The Actor Speaks Out Against the Brutal Pilot Whale Slaughter Known as “The Grind,” in the Danish Faroe Islands, Says “There’s No Place for Whaling in the 21st Century”
Hollywood actor Clive Standen, who plays the fearsome Viking warrior “Rollo” on History Channel’s original drama, “Vikings,” says “Real Mean Don’t Whale.”
Filmed on the set of the popular TV show, Standen stars in a new video from marine wildlife conservation organization Sea Shepherd Conservation Society, spotlighting the horrific ritual hunts that take place each summer in the Danish Faroe Islands in which up to 1,000 long-finned endangered Pilot Whales are brutally slaughtered by hand by men with knives, turning the waters amidst those islands a bloody red. This month alone, 263 Pilot Whales were victims of these barbaric, ritual hunts. The Faroese also killed 430 Atlantic White-sided Dolphins. In previous years’ hunts, they’ve even killed Risso’s Dolphins and Orcas, which are illegal, claiming they somehow mistook them for Pilot Whales.
The Pilot Whale drive hunt known as the “Grind” is more formally known as the “Grindadrap,” and has been around since 1584, but it is just as cruel today as it was when it originated. A drive is initiated when fishermen or ferries offshore sight dolphins (Pilot Whales belong to the dolphin family). The dolphins are chased and driven into a bay with motor boats and even jet skis and each one is pulled up into the shallows with a hook in their blowhole. One-by-one, the men plunge knives into the whales’ bodies until each whale’s spinal cord is severed, rarely on the first attempt, until the animal drowns in its own blood. The chase and beaching of the animals is extremely stressful and inhumane for them, and once its spinal cord has been cut, it can take several minutes for the animal to die. No discrimination is made as to mothers and babies, pregnant females, family units — all are slaughtered.
There are 23 whaling bays assigned to six districts in the Faroes in which the meat and blubber are divided among local residents. However, recently Faroese officials have warned individuals such as women of child-bearing age and children should not eat the meat, as it is laden with mercury, PCBs, dioxins and DDT derivatives and is therefore not safe for human consumption. As a result, much of the meat and the carcasses are discarded back into the ocean after the ritual slaughter, compounding the tragedy. Sea Shepherd discovered underwater graveyards of these once-majestic creatures in the region in 2010 and 2011.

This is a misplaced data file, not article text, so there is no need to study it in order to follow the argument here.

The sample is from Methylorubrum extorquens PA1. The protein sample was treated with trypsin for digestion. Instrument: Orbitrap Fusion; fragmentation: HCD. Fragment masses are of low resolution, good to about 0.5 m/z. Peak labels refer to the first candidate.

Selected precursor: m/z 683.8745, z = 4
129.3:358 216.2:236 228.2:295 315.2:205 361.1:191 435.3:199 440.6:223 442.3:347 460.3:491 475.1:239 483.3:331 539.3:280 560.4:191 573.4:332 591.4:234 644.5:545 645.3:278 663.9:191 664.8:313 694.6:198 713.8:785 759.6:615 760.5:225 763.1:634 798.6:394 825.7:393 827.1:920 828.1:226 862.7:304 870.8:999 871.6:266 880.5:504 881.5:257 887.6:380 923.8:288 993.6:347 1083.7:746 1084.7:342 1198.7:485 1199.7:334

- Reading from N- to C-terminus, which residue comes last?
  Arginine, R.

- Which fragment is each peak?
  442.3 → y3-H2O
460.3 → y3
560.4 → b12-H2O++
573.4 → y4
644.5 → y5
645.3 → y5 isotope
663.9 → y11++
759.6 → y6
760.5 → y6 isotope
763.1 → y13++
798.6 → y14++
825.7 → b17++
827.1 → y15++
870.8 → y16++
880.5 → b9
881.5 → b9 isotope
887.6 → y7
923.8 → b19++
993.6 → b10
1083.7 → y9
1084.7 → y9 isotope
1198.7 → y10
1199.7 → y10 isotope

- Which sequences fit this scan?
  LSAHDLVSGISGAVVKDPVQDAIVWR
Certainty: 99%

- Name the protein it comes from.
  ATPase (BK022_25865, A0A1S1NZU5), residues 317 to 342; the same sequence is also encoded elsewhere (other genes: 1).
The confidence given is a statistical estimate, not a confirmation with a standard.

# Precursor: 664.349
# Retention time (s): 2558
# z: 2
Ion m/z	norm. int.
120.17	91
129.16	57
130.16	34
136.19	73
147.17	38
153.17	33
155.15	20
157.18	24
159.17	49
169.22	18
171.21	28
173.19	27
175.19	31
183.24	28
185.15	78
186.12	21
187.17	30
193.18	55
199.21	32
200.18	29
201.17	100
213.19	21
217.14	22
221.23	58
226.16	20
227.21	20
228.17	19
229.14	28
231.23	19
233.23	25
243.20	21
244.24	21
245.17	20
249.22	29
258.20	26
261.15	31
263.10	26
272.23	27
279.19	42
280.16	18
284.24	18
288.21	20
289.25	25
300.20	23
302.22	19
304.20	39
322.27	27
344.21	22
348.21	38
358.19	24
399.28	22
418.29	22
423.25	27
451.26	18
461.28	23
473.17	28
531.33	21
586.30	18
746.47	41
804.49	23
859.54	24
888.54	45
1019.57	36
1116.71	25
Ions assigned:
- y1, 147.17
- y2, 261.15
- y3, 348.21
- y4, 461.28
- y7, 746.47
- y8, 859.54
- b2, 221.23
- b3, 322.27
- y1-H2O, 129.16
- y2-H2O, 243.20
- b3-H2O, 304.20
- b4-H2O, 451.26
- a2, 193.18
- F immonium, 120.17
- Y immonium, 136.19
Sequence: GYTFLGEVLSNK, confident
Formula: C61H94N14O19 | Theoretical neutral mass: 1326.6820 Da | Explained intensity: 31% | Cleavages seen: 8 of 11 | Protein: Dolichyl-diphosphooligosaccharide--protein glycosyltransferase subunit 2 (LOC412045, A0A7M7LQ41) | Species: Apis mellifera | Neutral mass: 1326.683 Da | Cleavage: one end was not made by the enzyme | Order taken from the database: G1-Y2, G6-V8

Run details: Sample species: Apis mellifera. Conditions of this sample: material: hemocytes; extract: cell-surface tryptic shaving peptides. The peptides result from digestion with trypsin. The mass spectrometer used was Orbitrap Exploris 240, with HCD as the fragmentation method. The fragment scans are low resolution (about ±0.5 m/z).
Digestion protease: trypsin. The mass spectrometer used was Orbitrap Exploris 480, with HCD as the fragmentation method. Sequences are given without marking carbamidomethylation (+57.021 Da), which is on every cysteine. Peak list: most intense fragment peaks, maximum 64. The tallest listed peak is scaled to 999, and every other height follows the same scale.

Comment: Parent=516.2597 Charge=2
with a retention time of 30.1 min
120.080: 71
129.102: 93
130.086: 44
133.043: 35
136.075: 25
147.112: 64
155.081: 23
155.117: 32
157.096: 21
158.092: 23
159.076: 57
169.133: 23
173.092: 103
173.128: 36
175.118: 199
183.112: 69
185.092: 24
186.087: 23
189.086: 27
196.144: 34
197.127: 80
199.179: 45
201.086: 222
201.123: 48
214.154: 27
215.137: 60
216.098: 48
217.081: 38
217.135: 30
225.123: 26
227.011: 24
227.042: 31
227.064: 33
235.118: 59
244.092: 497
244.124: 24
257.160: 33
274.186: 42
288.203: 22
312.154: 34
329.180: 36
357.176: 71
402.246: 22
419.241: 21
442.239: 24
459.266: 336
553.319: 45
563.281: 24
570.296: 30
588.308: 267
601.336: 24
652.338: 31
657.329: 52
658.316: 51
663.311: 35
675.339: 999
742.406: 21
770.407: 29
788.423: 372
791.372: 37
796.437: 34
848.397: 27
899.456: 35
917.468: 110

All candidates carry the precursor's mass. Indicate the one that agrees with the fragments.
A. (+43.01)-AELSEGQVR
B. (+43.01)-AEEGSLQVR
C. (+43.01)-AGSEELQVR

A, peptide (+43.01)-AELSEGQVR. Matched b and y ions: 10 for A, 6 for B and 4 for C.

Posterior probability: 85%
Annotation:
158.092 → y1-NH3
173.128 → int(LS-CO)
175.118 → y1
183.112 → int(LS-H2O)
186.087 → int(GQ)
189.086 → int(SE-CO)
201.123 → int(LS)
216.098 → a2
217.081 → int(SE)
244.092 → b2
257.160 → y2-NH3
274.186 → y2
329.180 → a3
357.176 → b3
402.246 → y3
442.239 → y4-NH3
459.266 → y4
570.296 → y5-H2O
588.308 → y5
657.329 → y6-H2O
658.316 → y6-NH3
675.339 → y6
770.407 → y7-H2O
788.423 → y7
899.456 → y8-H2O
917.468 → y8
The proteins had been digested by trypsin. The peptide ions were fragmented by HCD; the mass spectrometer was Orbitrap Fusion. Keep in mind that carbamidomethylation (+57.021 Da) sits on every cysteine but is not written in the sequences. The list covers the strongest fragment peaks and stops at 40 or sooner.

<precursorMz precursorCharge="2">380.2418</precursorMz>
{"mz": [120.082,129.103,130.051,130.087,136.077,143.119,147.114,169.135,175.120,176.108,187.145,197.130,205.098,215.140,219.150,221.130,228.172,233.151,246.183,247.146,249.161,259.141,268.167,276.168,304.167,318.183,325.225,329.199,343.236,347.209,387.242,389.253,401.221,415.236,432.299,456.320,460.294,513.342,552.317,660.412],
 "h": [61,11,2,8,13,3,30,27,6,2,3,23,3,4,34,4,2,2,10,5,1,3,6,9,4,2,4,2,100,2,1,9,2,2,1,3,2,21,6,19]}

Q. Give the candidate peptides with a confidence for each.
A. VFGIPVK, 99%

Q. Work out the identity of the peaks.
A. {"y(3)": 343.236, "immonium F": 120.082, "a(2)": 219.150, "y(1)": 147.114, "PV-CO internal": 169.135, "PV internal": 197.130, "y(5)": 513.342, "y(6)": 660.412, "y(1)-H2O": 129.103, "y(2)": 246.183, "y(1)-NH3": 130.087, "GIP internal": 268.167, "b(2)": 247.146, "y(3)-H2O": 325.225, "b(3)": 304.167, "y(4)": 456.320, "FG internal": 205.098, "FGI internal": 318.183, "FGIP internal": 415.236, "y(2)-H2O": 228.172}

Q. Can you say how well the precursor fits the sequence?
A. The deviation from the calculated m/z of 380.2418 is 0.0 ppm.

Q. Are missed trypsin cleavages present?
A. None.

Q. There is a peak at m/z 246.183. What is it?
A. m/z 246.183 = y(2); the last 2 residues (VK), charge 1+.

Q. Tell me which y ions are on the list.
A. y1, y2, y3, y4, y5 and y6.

Sea Shepherd has led campaigns to oppose the “Grind” in the Faroe Islands since 1985. During the 2011 Operation Ferocious Isles campaign, not a single whale was killed while Sea Shepherd patrolled the waters of the islands during the July-August high season. So far this has been shown to be the only way the lives of these magnificent animals have been saved. The group’s work was chronicled in a five-episode TV series on Animal Planet called “Whale Wars: Viking Shores” (2012).
“The ‘Grind’ may have begun centuries ago, but humanity should have evolved over the last 400+ years,” said Sea Shepherd USA Director, Susan Hartland. “Barbaric ritual hunts of whales have no place in a so-called civilized society. Today, these animals are under countless human-induced stressors — pollution, loss of habitat, by-catch, whaling and more. We can’t keep taking them in such numbers and not expect negative consequences. We can’t keep mindlessly killing like primeval barbarians without thinking about what sort of legacy we are leaving for future generations,” she added.
In the video, Standen underscores that point by explaining: “I may play a merciless Viking on TV but there’s no place for such barbaric behavior in the 21st Century. Join me in making whaling ancient history once and for all.”
To find out what you can do to help, visit Brutal Death and Suffering; Business as Usual in The Faroe Islands
Operation Ferocious Isles
site for more information.